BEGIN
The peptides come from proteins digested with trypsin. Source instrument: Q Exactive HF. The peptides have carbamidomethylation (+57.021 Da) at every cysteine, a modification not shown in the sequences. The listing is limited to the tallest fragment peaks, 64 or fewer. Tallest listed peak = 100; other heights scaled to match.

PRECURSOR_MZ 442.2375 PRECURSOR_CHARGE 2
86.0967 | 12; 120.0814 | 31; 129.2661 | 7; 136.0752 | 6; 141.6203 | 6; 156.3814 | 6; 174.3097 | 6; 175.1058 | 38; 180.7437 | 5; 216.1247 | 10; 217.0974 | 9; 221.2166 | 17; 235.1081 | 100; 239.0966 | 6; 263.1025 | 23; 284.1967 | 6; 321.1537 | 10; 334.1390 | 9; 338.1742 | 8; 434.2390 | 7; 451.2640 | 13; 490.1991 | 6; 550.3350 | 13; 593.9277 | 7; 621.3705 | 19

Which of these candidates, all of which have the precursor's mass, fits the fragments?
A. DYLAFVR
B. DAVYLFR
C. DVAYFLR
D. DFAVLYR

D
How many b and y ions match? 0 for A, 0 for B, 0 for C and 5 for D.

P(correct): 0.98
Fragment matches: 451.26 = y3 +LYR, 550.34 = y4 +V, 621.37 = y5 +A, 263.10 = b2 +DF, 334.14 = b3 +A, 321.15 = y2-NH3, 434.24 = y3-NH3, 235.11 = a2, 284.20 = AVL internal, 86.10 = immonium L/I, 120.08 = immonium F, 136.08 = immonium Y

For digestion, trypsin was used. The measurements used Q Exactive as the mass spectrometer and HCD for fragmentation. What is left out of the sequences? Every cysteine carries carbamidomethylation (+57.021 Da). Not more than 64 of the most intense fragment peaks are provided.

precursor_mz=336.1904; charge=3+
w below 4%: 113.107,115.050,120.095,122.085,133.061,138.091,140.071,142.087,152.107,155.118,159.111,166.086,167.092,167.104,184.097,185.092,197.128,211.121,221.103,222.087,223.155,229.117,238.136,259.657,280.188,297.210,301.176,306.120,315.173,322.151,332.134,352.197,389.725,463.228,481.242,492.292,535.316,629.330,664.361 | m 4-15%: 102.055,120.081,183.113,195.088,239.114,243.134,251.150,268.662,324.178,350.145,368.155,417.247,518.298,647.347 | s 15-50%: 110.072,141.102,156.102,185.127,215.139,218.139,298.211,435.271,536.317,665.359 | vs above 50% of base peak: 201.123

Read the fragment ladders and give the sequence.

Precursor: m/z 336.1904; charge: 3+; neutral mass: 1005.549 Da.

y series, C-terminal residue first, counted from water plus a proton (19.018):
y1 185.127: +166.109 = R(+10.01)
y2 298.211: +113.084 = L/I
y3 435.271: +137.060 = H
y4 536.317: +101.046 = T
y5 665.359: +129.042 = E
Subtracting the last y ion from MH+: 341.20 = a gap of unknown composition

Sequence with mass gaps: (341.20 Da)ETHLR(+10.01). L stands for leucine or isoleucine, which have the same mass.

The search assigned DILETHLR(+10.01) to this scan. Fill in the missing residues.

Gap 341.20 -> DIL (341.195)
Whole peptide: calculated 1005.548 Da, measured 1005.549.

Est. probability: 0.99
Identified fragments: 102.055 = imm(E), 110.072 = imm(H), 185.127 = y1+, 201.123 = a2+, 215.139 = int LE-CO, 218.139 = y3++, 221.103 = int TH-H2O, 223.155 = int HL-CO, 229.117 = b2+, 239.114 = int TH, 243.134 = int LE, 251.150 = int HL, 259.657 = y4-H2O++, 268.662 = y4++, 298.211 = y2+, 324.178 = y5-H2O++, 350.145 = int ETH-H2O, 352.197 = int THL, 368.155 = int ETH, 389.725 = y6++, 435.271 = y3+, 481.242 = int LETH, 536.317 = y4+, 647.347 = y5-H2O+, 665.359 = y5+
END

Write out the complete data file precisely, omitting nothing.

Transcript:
The peptides come from proteins digested with trypsin. Source instrument: Q Exactive HF. The peptides have carbamidomethylation (+57.021 Da) at every cysteine, a modification not shown in the sequences. The listing is limited to the tallest fragment peaks, 64 or fewer. Tallest listed peak = 100; other heights scaled to match.

PRECURSOR_MZ 442.2375 PRECURSOR_CHARGE 2
86.0967 | 12; 120.0814 | 31; 129.2661 | 7; 136.0752 | 6; 141.6203 | 6; 156.3814 | 6; 174.3097 | 6; 175.1058 | 38; 180.7437 | 5; 216.1247 | 10; 217.0974 | 9; 221.2166 | 17; 235.1081 | 100; 239.0966 | 6; 263.1025 | 23; 284.1967 | 6; 321.1537 | 10; 334.1390 | 9; 338.1742 | 8; 434.2390 | 7; 451.2640 | 13; 490.1991 | 6; 550.3350 | 13; 593.9277 | 7; 621.3705 | 19

Which of these candidates, all of which have the precursor's mass, fits the fragments?
A. DYLAFVR
B. DAVYLFR
C. DVAYFLR
D. DFAVLYR

D
How many b and y ions match? 0 for A, 0 for B, 0 for C and 5 for D.

P(correct): 0.98
Fragment matches: 451.26 = y3 +LYR, 550.34 = y4 +V, 621.37 = y5 +A, 263.10 = b2 +DF, 334.14 = b3 +A, 321.15 = y2-NH3, 434.24 = y3-NH3, 235.11 = a2, 284.20 = AVL internal, 86.10 = immonium L/I, 120.08 = immonium F, 136.08 = immonium Y

For digestion, trypsin was used. The measurements used Q Exactive as the mass spectrometer and HCD for fragmentation. What is left out of the sequences? Every cysteine carries carbamidomethylation (+57.021 Da). Not more than 64 of the most intense fragment peaks are provided.

precursor_mz=336.1904; charge=3+
w below 4%: 113.107,115.050,120.095,122.085,133.061,138.091,140.071,142.087,152.107,155.118,159.111,166.086,167.092,167.104,184.097,185.092,197.128,211.121,221.103,222.087,223.155,229.117,238.136,259.657,280.188,297.210,301.176,306.120,315.173,322.151,332.134,352.197,389.725,463.228,481.242,492.292,535.316,629.330,664.361 | m 4-15%: 102.055,120.081,183.113,195.088,239.114,243.134,251.150,268.662,324.178,350.145,368.155,417.247,518.298,647.347 | s 15-50%: 110.072,141.102,156.102,185.127,215.139,218.139,298.211,435.271,536.317,665.359 | vs above 50% of base peak: 201.123

Read the fragment ladders and give the sequence.

Precursor: m/z 336.1904; charge: 3+; neutral mass: 1005.549 Da.

y series, C-terminal residue first, counted from water plus a proton (19.018):
y1 185.127: +166.109 = R(+10.01)
y2 298.211: +113.084 = L/I
y3 435.271: +137.060 = H
y4 536.317: +101.046 = T
y5 665.359: +129.042 = E
Subtracting the last y ion from MH+: 341.20 = a gap of unknown composition

Sequence with mass gaps: (341.20 Da)ETHLR(+10.01). L stands for leucine or isoleucine, which have the same mass.

The search assigned DILETHLR(+10.01) to this scan. Fill in the missing residues.

Gap 341.20 -> DIL (341.195)
Whole peptide: calculated 1005.548 Da, measured 1005.549.

Est. probability: 0.99
Identified fragments: 102.055 = imm(E), 110.072 = imm(H), 185.127 = y1+, 201.123 = a2+, 215.139 = int LE-CO, 218.139 = y3++, 221.103 = int TH-H2O, 223.155 = int HL-CO, 229.117 = b2+, 239.114 = int TH, 243.134 = int LE, 251.150 = int HL, 259.657 = y4-H2O++, 268.662 = y4++, 298.211 = y2+, 324.178 = y5-H2O++, 350.145 = int ETH-H2O, 352.197 = int THL, 368.155 = int ETH, 389.725 = y6++, 435.271 = y3+, 481.242 = int LETH, 536.317 = y4+, 647.347 = y5-H2O+, 665.359 = y5+